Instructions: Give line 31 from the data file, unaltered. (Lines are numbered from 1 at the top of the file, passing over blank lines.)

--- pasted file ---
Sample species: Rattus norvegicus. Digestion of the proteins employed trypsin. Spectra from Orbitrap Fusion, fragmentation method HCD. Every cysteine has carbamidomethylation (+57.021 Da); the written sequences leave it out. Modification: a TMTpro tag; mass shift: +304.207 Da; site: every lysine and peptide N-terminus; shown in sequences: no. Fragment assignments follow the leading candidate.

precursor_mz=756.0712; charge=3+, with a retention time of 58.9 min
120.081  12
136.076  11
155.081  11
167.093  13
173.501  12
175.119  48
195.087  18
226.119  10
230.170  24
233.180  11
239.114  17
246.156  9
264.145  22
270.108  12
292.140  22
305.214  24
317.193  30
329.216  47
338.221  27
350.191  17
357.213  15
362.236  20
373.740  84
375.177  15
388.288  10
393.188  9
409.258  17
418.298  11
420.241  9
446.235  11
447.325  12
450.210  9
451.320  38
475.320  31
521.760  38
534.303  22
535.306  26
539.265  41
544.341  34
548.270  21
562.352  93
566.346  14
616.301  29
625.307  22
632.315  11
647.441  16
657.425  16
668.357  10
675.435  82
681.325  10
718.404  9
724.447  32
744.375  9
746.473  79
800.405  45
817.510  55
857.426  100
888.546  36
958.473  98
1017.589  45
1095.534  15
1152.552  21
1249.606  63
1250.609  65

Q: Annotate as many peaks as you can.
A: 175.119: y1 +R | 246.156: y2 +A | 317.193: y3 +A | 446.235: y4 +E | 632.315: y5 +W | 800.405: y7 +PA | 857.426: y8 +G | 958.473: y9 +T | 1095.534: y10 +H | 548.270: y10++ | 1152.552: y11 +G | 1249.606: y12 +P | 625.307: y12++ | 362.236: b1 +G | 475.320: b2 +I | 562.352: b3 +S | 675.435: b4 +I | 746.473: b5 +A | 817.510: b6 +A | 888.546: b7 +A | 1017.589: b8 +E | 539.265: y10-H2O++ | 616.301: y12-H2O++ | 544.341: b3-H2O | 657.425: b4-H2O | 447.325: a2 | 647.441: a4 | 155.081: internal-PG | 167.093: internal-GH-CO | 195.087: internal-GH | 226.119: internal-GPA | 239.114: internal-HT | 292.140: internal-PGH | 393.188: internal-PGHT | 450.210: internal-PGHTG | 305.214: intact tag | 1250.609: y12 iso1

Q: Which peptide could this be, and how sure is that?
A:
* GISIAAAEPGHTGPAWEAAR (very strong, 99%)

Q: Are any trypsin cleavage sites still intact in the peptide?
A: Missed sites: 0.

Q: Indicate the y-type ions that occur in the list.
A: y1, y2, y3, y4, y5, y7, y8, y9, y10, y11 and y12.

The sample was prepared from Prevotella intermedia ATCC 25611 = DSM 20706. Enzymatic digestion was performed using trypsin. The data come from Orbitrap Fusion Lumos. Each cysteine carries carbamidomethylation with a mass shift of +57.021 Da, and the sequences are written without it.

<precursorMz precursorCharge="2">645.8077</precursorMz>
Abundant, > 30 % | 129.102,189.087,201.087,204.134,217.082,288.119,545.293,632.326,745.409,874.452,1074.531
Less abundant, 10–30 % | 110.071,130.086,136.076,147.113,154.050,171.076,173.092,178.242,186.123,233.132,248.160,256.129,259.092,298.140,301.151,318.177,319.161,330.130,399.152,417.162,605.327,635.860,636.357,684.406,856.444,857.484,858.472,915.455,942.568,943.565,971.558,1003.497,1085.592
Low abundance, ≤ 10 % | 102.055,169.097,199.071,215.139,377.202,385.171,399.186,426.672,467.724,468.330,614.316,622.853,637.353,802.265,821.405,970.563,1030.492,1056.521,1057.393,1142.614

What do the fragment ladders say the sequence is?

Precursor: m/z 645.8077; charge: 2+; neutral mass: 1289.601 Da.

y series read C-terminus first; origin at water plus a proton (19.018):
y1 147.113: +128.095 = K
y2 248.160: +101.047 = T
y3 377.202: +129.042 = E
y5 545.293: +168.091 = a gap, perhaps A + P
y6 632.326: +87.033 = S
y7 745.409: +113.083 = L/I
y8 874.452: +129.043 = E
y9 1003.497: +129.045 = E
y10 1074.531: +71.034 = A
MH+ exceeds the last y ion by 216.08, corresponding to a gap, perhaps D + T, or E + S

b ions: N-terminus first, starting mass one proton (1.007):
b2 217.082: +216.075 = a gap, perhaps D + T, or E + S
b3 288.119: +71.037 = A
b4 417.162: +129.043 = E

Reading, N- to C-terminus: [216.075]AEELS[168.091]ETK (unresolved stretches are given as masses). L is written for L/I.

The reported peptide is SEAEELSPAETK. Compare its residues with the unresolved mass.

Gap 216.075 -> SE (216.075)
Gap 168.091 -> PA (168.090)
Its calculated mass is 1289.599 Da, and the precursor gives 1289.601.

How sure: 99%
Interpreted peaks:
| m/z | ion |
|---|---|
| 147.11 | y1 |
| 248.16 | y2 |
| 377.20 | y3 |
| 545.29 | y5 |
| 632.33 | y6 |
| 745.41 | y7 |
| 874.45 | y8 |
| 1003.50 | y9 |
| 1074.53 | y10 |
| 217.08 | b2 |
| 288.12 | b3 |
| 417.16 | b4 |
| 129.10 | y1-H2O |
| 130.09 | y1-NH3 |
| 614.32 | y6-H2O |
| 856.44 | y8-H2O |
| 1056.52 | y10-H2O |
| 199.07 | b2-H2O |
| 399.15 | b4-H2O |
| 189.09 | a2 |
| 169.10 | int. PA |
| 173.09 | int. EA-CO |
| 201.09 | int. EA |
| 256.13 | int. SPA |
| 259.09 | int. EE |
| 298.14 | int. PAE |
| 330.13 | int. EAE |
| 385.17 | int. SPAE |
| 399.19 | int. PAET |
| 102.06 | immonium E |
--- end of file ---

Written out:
420.241  9